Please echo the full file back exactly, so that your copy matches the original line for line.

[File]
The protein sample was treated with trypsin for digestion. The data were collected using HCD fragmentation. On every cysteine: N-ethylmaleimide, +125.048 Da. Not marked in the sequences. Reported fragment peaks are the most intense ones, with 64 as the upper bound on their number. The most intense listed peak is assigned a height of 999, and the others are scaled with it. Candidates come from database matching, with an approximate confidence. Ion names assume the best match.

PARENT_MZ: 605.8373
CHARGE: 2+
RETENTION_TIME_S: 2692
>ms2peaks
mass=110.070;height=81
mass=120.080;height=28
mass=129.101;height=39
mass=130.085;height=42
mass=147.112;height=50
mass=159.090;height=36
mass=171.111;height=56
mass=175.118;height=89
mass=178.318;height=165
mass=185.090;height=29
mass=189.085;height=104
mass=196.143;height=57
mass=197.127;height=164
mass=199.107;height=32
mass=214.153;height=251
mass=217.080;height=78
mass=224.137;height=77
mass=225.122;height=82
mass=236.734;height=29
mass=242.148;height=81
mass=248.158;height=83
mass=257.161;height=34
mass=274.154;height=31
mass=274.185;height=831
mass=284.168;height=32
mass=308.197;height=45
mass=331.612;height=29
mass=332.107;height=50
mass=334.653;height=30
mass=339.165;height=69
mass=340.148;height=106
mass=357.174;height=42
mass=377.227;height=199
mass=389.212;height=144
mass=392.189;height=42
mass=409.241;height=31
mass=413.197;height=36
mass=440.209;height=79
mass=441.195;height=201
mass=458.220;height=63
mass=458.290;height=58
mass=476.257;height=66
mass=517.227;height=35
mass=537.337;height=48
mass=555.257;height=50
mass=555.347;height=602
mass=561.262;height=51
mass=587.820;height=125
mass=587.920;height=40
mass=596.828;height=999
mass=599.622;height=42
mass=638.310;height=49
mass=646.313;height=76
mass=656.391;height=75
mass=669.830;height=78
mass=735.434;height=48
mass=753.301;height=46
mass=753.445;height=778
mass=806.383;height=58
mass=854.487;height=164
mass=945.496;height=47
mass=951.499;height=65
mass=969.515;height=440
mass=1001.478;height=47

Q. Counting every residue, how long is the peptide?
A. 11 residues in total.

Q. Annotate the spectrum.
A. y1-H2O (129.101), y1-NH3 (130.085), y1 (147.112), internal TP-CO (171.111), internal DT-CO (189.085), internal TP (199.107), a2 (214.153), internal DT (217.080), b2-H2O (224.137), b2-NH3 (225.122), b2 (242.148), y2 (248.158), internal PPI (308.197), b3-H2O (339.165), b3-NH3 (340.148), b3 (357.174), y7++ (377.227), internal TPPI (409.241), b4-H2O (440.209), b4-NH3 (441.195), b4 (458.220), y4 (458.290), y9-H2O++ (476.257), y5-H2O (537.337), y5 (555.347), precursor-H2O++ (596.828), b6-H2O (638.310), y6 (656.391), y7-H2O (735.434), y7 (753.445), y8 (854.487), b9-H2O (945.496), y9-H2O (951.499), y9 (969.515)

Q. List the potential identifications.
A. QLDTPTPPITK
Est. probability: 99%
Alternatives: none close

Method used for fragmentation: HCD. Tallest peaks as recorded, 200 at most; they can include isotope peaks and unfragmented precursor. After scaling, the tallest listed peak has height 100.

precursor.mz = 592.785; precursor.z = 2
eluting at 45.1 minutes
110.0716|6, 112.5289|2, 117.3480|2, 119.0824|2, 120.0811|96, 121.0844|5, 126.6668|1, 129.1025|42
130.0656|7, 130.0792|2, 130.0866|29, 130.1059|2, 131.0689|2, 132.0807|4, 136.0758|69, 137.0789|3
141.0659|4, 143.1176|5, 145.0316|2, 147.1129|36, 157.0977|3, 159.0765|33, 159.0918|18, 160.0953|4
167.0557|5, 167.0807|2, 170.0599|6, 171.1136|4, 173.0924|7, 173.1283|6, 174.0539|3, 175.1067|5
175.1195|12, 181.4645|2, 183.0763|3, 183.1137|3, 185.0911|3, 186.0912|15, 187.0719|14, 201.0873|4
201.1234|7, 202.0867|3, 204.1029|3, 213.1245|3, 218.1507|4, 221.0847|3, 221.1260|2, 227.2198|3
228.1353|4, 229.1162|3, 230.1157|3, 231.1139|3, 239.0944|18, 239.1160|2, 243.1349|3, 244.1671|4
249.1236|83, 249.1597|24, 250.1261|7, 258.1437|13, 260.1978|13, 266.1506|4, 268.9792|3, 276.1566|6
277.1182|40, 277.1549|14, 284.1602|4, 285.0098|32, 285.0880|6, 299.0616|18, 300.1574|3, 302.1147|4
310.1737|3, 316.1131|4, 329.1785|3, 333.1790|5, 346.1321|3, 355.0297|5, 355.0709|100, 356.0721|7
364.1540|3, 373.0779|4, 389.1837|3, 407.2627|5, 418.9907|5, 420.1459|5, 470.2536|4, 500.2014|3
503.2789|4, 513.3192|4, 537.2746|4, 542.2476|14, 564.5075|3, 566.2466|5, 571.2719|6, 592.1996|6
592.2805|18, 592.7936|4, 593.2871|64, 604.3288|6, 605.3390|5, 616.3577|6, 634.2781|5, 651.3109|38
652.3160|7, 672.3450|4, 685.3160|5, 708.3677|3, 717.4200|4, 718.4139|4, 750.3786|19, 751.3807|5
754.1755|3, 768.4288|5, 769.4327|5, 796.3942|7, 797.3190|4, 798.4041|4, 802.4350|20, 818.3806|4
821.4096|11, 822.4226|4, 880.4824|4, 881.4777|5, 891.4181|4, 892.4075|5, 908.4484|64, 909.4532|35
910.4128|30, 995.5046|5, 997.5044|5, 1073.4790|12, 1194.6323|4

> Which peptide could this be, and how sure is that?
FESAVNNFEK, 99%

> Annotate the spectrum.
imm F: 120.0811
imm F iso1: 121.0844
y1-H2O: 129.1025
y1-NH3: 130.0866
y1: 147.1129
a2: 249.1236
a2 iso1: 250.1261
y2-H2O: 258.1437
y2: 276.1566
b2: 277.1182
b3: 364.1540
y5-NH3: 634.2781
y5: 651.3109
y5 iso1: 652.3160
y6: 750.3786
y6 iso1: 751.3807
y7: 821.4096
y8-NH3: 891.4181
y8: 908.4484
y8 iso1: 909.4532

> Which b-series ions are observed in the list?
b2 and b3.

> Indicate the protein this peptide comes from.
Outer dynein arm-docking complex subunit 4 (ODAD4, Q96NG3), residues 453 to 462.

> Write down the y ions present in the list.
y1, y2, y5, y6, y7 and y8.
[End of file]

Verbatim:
The protein sample was treated with trypsin for digestion. The data were collected using HCD fragmentation. On every cysteine: N-ethylmaleimide, +125.048 Da. Not marked in the sequences. Reported fragment peaks are the most intense ones, with 64 as the upper bound on their number. The most intense listed peak is assigned a height of 999, and the others are scaled with it. Candidates come from database matching, with an approximate confidence. Ion names assume the best match.

PARENT_MZ: 605.8373
CHARGE: 2+
RETENTION_TIME_S: 2692
>ms2peaks
mass=110.070;height=81
mass=120.080;height=28
mass=129.101;height=39
mass=130.085;height=42
mass=147.112;height=50
mass=159.090;height=36
mass=171.111;height=56
mass=175.118;height=89
mass=178.318;height=165
mass=185.090;height=29
mass=189.085;height=104
mass=196.143;height=57
mass=197.127;height=164
mass=199.107;height=32
mass=214.153;height=251
mass=217.080;height=78
mass=224.137;height=77
mass=225.122;height=82
mass=236.734;height=29
mass=242.148;height=81
mass=248.158;height=83
mass=257.161;height=34
mass=274.154;height=31
mass=274.185;height=831
mass=284.168;height=32
mass=308.197;height=45
mass=331.612;height=29
mass=332.107;height=50
mass=334.653;height=30
mass=339.165;height=69
mass=340.148;height=106
mass=357.174;height=42
mass=377.227;height=199
mass=389.212;height=144
mass=392.189;height=42
mass=409.241;height=31
mass=413.197;height=36
mass=440.209;height=79
mass=441.195;height=201
mass=458.220;height=63
mass=458.290;height=58
mass=476.257;height=66
mass=517.227;height=35
mass=537.337;height=48
mass=555.257;height=50
mass=555.347;height=602
mass=561.262;height=51
mass=587.820;height=125
mass=587.920;height=40
mass=596.828;height=999
mass=599.622;height=42
mass=638.310;height=49
mass=646.313;height=76
mass=656.391;height=75
mass=669.830;height=78
mass=735.434;height=48
mass=753.301;height=46
mass=753.445;height=778
mass=806.383;height=58
mass=854.487;height=164
mass=945.496;height=47
mass=951.499;height=65
mass=969.515;height=440
mass=1001.478;height=47

Q. Counting every residue, how long is the peptide?
A. 11 residues in total.

Q. Annotate the spectrum.
A. y1-H2O (129.101), y1-NH3 (130.085), y1 (147.112), internal TP-CO (171.111), internal DT-CO (189.085), internal TP (199.107), a2 (214.153), internal DT (217.080), b2-H2O (224.137), b2-NH3 (225.122), b2 (242.148), y2 (248.158), internal PPI (308.197), b3-H2O (339.165), b3-NH3 (340.148), b3 (357.174), y7++ (377.227), internal TPPI (409.241), b4-H2O (440.209), b4-NH3 (441.195), b4 (458.220), y4 (458.290), y9-H2O++ (476.257), y5-H2O (537.337), y5 (555.347), precursor-H2O++ (596.828), b6-H2O (638.310), y6 (656.391), y7-H2O (735.434), y7 (753.445), y8 (854.487), b9-H2O (945.496), y9-H2O (951.499), y9 (969.515)

Q. List the potential identifications.
A. QLDTPTPPITK
Est. probability: 99%
Alternatives: none close

Method used for fragmentation: HCD. Tallest peaks as recorded, 200 at most; they can include isotope peaks and unfragmented precursor. After scaling, the tallest listed peak has height 100.

precursor.mz = 592.785; precursor.z = 2
eluting at 45.1 minutes
110.0716|6, 112.5289|2, 117.3480|2, 119.0824|2, 120.0811|96, 121.0844|5, 126.6668|1, 129.1025|42
130.0656|7, 130.0792|2, 130.0866|29, 130.1059|2, 131.0689|2, 132.0807|4, 136.0758|69, 137.0789|3
141.0659|4, 143.1176|5, 145.0316|2, 147.1129|36, 157.0977|3, 159.0765|33, 159.0918|18, 160.0953|4
167.0557|5, 167.0807|2, 170.0599|6, 171.1136|4, 173.0924|7, 173.1283|6, 174.0539|3, 175.1067|5
175.1195|12, 181.4645|2, 183.0763|3, 183.1137|3, 185.0911|3, 186.0912|15, 187.0719|14, 201.0873|4
201.1234|7, 202.0867|3, 204.1029|3, 213.1245|3, 218.1507|4, 221.0847|3, 221.1260|2, 227.2198|3
228.1353|4, 229.1162|3, 230.1157|3, 231.1139|3, 239.0944|18, 239.1160|2, 243.1349|3, 244.1671|4
249.1236|83, 249.1597|24, 250.1261|7, 258.1437|13, 260.1978|13, 266.1506|4, 268.9792|3, 276.1566|6
277.1182|40, 277.1549|14, 284.1602|4, 285.0098|32, 285.0880|6, 299.0616|18, 300.1574|3, 302.1147|4
310.1737|3, 316.1131|4, 329.1785|3, 333.1790|5, 346.1321|3, 355.0297|5, 355.0709|100, 356.0721|7
364.1540|3, 373.0779|4, 389.1837|3, 407.2627|5, 418.9907|5, 420.1459|5, 470.2536|4, 500.2014|3
503.2789|4, 513.3192|4, 537.2746|4, 542.2476|14, 564.5075|3, 566.2466|5, 571.2719|6, 592.1996|6
592.2805|18, 592.7936|4, 593.2871|64, 604.3288|6, 605.3390|5, 616.3577|6, 634.2781|5, 651.3109|38
652.3160|7, 672.3450|4, 685.3160|5, 708.3677|3, 717.4200|4, 718.4139|4, 750.3786|19, 751.3807|5
754.1755|3, 768.4288|5, 769.4327|5, 796.3942|7, 797.3190|4, 798.4041|4, 802.4350|20, 818.3806|4
821.4096|11, 822.4226|4, 880.4824|4, 881.4777|5, 891.4181|4, 892.4075|5, 908.4484|64, 909.4532|35
910.4128|30, 995.5046|5, 997.5044|5, 1073.4790|12, 1194.6323|4

> Which peptide could this be, and how sure is that?
FESAVNNFEK, 99%

> Annotate the spectrum.
imm F: 120.0811
imm F iso1: 121.0844
y1-H2O: 129.1025
y1-NH3: 130.0866
y1: 147.1129
a2: 249.1236
a2 iso1: 250.1261
y2-H2O: 258.1437
y2: 276.1566
b2: 277.1182
b3: 364.1540
y5-NH3: 634.2781
y5: 651.3109
y5 iso1: 652.3160
y6: 750.3786
y6 iso1: 751.3807
y7: 821.4096
y8-NH3: 891.4181
y8: 908.4484
y8 iso1: 909.4532

> Which b-series ions are observed in the list?
b2 and b3.

> Indicate the protein this peptide comes from.
Outer dynein arm-docking complex subunit 4 (ODAD4, Q96NG3), residues 453 to 462.

> Write down the y ions present in the list.
y1, y2, y5, y6, y7 and y8.